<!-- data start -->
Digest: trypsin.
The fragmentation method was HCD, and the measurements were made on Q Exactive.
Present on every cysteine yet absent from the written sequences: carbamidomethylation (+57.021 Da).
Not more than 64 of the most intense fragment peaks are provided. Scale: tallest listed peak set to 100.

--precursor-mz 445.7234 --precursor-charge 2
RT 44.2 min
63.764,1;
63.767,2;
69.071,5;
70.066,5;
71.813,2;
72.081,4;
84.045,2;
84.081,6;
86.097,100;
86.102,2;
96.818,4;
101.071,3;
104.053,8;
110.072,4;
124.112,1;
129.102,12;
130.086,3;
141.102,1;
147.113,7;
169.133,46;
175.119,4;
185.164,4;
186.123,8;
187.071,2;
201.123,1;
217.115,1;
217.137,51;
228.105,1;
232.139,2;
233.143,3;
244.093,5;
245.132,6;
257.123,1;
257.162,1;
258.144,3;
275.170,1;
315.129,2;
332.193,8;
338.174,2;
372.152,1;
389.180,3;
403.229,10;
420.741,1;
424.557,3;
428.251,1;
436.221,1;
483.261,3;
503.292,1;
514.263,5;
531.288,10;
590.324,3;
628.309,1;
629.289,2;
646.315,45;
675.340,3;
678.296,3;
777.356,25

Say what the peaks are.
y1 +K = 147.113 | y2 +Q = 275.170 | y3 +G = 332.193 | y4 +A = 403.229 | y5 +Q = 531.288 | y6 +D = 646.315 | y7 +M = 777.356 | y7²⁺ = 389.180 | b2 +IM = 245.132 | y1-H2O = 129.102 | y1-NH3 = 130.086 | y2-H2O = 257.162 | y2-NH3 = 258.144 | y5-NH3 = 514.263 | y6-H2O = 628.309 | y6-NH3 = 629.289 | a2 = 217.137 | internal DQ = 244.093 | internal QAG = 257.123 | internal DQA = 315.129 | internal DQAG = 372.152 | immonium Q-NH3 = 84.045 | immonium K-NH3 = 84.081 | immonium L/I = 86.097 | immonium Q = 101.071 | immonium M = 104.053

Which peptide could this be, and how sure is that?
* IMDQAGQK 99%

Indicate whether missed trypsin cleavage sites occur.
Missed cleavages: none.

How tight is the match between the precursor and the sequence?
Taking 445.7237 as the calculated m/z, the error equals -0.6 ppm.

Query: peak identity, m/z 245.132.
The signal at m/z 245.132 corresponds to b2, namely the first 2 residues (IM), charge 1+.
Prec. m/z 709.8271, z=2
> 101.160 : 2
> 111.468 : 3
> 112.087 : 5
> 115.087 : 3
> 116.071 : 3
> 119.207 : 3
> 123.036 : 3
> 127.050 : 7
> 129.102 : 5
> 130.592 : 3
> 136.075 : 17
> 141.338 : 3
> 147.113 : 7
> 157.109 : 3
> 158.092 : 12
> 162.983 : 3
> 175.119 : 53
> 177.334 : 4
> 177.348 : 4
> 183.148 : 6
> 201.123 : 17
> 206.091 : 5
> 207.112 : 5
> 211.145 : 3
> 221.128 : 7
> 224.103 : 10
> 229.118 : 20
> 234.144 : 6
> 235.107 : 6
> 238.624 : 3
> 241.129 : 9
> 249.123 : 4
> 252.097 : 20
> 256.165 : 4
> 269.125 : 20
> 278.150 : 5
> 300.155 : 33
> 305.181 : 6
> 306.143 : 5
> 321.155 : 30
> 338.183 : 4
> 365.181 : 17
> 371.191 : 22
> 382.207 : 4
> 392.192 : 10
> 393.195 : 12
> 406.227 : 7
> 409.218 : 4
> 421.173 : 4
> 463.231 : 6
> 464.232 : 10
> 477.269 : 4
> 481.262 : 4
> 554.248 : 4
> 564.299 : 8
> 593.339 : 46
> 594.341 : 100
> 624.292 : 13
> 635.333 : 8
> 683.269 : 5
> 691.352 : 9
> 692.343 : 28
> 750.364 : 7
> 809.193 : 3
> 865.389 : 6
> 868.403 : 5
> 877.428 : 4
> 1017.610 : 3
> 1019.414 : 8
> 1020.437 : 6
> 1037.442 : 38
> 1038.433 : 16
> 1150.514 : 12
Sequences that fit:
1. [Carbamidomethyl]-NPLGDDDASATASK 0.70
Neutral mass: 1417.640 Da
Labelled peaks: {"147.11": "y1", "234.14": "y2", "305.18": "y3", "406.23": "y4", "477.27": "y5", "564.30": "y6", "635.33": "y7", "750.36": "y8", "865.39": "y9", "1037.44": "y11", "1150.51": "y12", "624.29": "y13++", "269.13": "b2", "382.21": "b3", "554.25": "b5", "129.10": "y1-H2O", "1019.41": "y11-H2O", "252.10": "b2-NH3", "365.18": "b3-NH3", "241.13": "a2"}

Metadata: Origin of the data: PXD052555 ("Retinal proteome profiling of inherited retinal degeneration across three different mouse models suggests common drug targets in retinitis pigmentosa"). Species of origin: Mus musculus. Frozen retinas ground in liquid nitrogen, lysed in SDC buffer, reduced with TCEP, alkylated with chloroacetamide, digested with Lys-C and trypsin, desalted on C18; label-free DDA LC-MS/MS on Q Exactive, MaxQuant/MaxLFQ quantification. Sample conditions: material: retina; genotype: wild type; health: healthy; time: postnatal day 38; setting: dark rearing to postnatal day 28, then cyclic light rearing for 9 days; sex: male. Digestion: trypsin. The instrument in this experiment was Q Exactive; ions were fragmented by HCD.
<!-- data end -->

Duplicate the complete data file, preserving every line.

Digest: trypsin.
The fragmentation method was HCD, and the measurements were made on Q Exactive.
Present on every cysteine yet absent from the written sequences: carbamidomethylation (+57.021 Da).
Not more than 64 of the most intense fragment peaks are provided. Scale: tallest listed peak set to 100.

--precursor-mz 445.7234 --precursor-charge 2
RT 44.2 min
63.764,1;
63.767,2;
69.071,5;
70.066,5;
71.813,2;
72.081,4;
84.045,2;
84.081,6;
86.097,100;
86.102,2;
96.818,4;
101.071,3;
104.053,8;
110.072,4;
124.112,1;
129.102,12;
130.086,3;
141.102,1;
147.113,7;
169.133,46;
175.119,4;
185.164,4;
186.123,8;
187.071,2;
201.123,1;
217.115,1;
217.137,51;
228.105,1;
232.139,2;
233.143,3;
244.093,5;
245.132,6;
257.123,1;
257.162,1;
258.144,3;
275.170,1;
315.129,2;
332.193,8;
338.174,2;
372.152,1;
389.180,3;
403.229,10;
420.741,1;
424.557,3;
428.251,1;
436.221,1;
483.261,3;
503.292,1;
514.263,5;
531.288,10;
590.324,3;
628.309,1;
629.289,2;
646.315,45;
675.340,3;
678.296,3;
777.356,25

Say what the peaks are.
y1 +K = 147.113 | y2 +Q = 275.170 | y3 +G = 332.193 | y4 +A = 403.229 | y5 +Q = 531.288 | y6 +D = 646.315 | y7 +M = 777.356 | y7²⁺ = 389.180 | b2 +IM = 245.132 | y1-H2O = 129.102 | y1-NH3 = 130.086 | y2-H2O = 257.162 | y2-NH3 = 258.144 | y5-NH3 = 514.263 | y6-H2O = 628.309 | y6-NH3 = 629.289 | a2 = 217.137 | internal DQ = 244.093 | internal QAG = 257.123 | internal DQA = 315.129 | internal DQAG = 372.152 | immonium Q-NH3 = 84.045 | immonium K-NH3 = 84.081 | immonium L/I = 86.097 | immonium Q = 101.071 | immonium M = 104.053

Which peptide could this be, and how sure is that?
* IMDQAGQK 99%

Indicate whether missed trypsin cleavage sites occur.
Missed cleavages: none.

How tight is the match between the precursor and the sequence?
Taking 445.7237 as the calculated m/z, the error equals -0.6 ppm.

Query: peak identity, m/z 245.132.
The signal at m/z 245.132 corresponds to b2, namely the first 2 residues (IM), charge 1+.
Prec. m/z 709.8271, z=2
> 101.160 : 2
> 111.468 : 3
> 112.087 : 5
> 115.087 : 3
> 116.071 : 3
> 119.207 : 3
> 123.036 : 3
> 127.050 : 7
> 129.102 : 5
> 130.592 : 3
> 136.075 : 17
> 141.338 : 3
> 147.113 : 7
> 157.109 : 3
> 158.092 : 12
> 162.983 : 3
> 175.119 : 53
> 177.334 : 4
> 177.348 : 4
> 183.148 : 6
> 201.123 : 17
> 206.091 : 5
> 207.112 : 5
> 211.145 : 3
> 221.128 : 7
> 224.103 : 10
> 229.118 : 20
> 234.144 : 6
> 235.107 : 6
> 238.624 : 3
> 241.129 : 9
> 249.123 : 4
> 252.097 : 20
> 256.165 : 4
> 269.125 : 20
> 278.150 : 5
> 300.155 : 33
> 305.181 : 6
> 306.143 : 5
> 321.155 : 30
> 338.183 : 4
> 365.181 : 17
> 371.191 : 22
> 382.207 : 4
> 392.192 : 10
> 393.195 : 12
> 406.227 : 7
> 409.218 : 4
> 421.173 : 4
> 463.231 : 6
> 464.232 : 10
> 477.269 : 4
> 481.262 : 4
> 554.248 : 4
> 564.299 : 8
> 593.339 : 46
> 594.341 : 100
> 624.292 : 13
> 635.333 : 8
> 683.269 : 5
> 691.352 : 9
> 692.343 : 28
> 750.364 : 7
> 809.193 : 3
> 865.389 : 6
> 868.403 : 5
> 877.428 : 4
> 1017.610 : 3
> 1019.414 : 8
> 1020.437 : 6
> 1037.442 : 38
> 1038.433 : 16
> 1150.514 : 12
Sequences that fit:
1. [Carbamidomethyl]-NPLGDDDASATASK 0.70
Neutral mass: 1417.640 Da
Labelled peaks: {"147.11": "y1", "234.14": "y2", "305.18": "y3", "406.23": "y4", "477.27": "y5", "564.30": "y6", "635.33": "y7", "750.36": "y8", "865.39": "y9", "1037.44": "y11", "1150.51": "y12", "624.29": "y13++", "269.13": "b2", "382.21": "b3", "554.25": "b5", "129.10": "y1-H2O", "1019.41": "y11-H2O", "252.10": "b2-NH3", "365.18": "b3-NH3", "241.13": "a2"}

Metadata: Origin of the data: PXD052555 ("Retinal proteome profiling of inherited retinal degeneration across three different mouse models suggests common drug targets in retinitis pigmentosa"). Species of origin: Mus musculus. Frozen retinas ground in liquid nitrogen, lysed in SDC buffer, reduced with TCEP, alkylated with chloroacetamide, digested with Lys-C and trypsin, desalted on C18; label-free DDA LC-MS/MS on Q Exactive, MaxQuant/MaxLFQ quantification. Sample conditions: material: retina; genotype: wild type; health: healthy; time: postnatal day 38; setting: dark rearing to postnatal day 28, then cyclic light rearing for 9 days; sex: male. Digestion: trypsin. The instrument in this experiment was Q Exactive; ions were fragmented by HCD.